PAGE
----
Diana Bravo, B.S. UTEP, Graduate Research Assistant
My research focuses on examining sex differences in rodent brain and behavior. Specifically, I aim to determine if experiences like learning and alcohol exposure can affect males and females differently. I have previously found sex differences in performance on the 5-choice serial reaction time task (5-CSRTT): in controls, males outperform females, and when exposed to repeated binge alcohol, females are impaired but males are not. As the 5-CSRTT is dependent on the frontal cortex, I am examining this region to determine if sex differences are also present in apical and basilar dendrites. My goal is to quantify dendritic arborization and spines of pyramidal neurons to determine if there is a relationship between 5-CSRTT performance and dendritic arborization. Eventually, I will examine whether binge alcohol exerts sex-dependent effects on prefrontal cortex dendrites.
Kevin Gehm, B.S. Illinois State University, Graduate Research Assistant
I joined the Brain Health & Plasticity Lab because of my interest in how both exercise and alcohol impact brain development and function. My current research is largely focused on exercise and the benefits it has for the brain. A good deal of research has focused on the benefits of exercising in adulthood (like reducing the risk of dementia, for example). Much less is known, however, about the effects of exercise that occur while the brain is still developing. I am interested in determining whether developmental exercise has life-long effects on the brain’s ability to respond to experience. I am therefore quantifying new neurons in the hippocampus of rats that exercised during development and then again in adulthood. Because exercise drives generation of new neurons in the hippocampus, I want to see if exercise during development will augment the capacity of the hippocampus to make new neurons when exercise is re-introduced in adulthood. Through this, I aim to determine if exercise in adolescence can augment the neuroplastic potential of the adult brain.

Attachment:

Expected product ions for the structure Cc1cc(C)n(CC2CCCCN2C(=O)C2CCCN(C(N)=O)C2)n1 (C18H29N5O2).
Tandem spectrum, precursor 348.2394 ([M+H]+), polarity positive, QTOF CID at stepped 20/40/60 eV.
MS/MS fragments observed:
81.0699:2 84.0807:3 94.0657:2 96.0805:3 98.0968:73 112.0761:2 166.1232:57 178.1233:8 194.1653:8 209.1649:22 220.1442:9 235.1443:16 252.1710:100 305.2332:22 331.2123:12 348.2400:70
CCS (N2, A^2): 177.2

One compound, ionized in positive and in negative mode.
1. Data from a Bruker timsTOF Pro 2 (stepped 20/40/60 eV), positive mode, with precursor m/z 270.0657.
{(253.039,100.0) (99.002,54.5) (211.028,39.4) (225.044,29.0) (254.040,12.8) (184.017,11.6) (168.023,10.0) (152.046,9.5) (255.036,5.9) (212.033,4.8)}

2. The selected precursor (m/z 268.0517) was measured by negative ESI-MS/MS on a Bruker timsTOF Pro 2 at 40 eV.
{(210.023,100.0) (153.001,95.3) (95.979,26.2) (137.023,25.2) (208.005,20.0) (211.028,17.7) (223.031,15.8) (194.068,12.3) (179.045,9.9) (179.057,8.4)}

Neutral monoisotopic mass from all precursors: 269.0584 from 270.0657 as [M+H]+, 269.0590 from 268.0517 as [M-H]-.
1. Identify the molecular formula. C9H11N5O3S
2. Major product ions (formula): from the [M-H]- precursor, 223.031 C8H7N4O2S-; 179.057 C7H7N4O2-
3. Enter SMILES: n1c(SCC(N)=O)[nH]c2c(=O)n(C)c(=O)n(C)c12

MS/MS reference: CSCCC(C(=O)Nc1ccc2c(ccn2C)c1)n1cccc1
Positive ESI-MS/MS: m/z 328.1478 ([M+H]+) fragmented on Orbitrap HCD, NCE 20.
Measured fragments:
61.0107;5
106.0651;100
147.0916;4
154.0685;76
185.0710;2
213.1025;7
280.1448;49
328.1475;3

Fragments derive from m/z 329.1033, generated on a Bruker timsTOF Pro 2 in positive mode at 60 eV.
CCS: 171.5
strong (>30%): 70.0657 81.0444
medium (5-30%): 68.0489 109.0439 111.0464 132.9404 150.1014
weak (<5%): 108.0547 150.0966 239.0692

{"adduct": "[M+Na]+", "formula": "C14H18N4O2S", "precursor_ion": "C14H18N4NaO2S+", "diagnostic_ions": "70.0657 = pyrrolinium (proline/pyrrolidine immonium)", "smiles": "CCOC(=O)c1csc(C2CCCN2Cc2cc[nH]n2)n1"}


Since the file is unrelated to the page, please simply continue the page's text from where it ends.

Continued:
Caitlin Kennedy, B.S. Stevenson University, Graduate Research Assistant
With the ever-increasing aging population, there is an increased need for research focused on cognitive function and decline. Studies have shown that age-related cognitive decline is associated with changes to the morphology of dendrites and spines in the medial prefrontal cortex (mPFC), an area of the brain that is linked to learning, attention and cognitive flexibility. In middle aged and aged populations, exercise has been shown to enhance cognition. Our previous research has shown that exercise improved performance on the 5-Choice Serial Reaction Time Task (5-CSRTT), a cognitive task that relies on the mPFC. My current research seeks to determine the morphological and physiological impacts exercise can have on the mPFC in middle-aged female rats. Specifically, I am quantifying the length and bifurcations of dendrites and density of their spines to determine whether exercise-driven dendritic alterations are associated with enhanced 5-CSRTT performance.
Erisa Met-Hoxha, B.S. UH, Postbaccalaureate Research Assistant
My research interests fall under the umbrella of learning and memory. Specifically, I am interested in how fear and stress modify the neural circuitry of learning and memory, as well as how the involved regions communicate with each other. Currently, we are examining perineuronal nets (PNNs), lattice-like structures found in the extracellular matrix that play an important role in restricting brain plasticity. While exercise has been shown to improve brain plasticity, the opposite effect is seen with alcohol. The projects I am involved in aim to answer 1) whether binge-alcohol induced PNN accumulation can be ameliorated by exercise and 2) whether exposure to exercise in adolescence allows for a healthier response to psychological stress.
Pierce Popson, Undergraduate Research Assistant
I am interested in neurodegeneration and substance use disorder. While growing up, I often saw some of the side effects that come with using a drug like alcohol and what happens to a person struggling with their mental health. These experiences led me to study the biochemical mechanisms by which these changes occur in the brain and possible treatments. I am currently involved in an investigation into the role exercise may have in its neuroprotection in a binge alcohol consumption rat model via extracellular matrix, protein lattice structures known as perineuronal nets (PNNs). These structures surround the cell body of specific neurons where they modulate neuroplasticity and neuroprotection. Given this, we are also interested in the role PNNs may play in the changes induced by early life exposure to exercise and subsequent adulthood psychological stress. I hope to take the information we discover here and translate it into the clinical environment. I believe the understanding of how exercise directly plays a role in the pathophysiology of psychological disorders will help society see this therapy as a legitimate intervention.
Emma Perez, Ph.D. 2020
Laian Najjar, Ph.D. 2020
Rebecca West, Ph.D. 2019
Jessica Wooden, Ph.D. 2018
Emily Barton, Ph.D. 2017
Mark Maynard, Ph.D. 2016
Iman Sahnoune, M.A. 2014
Darby Hawley, Ph.D. 2012
Jennifer Parra, M.A. 2011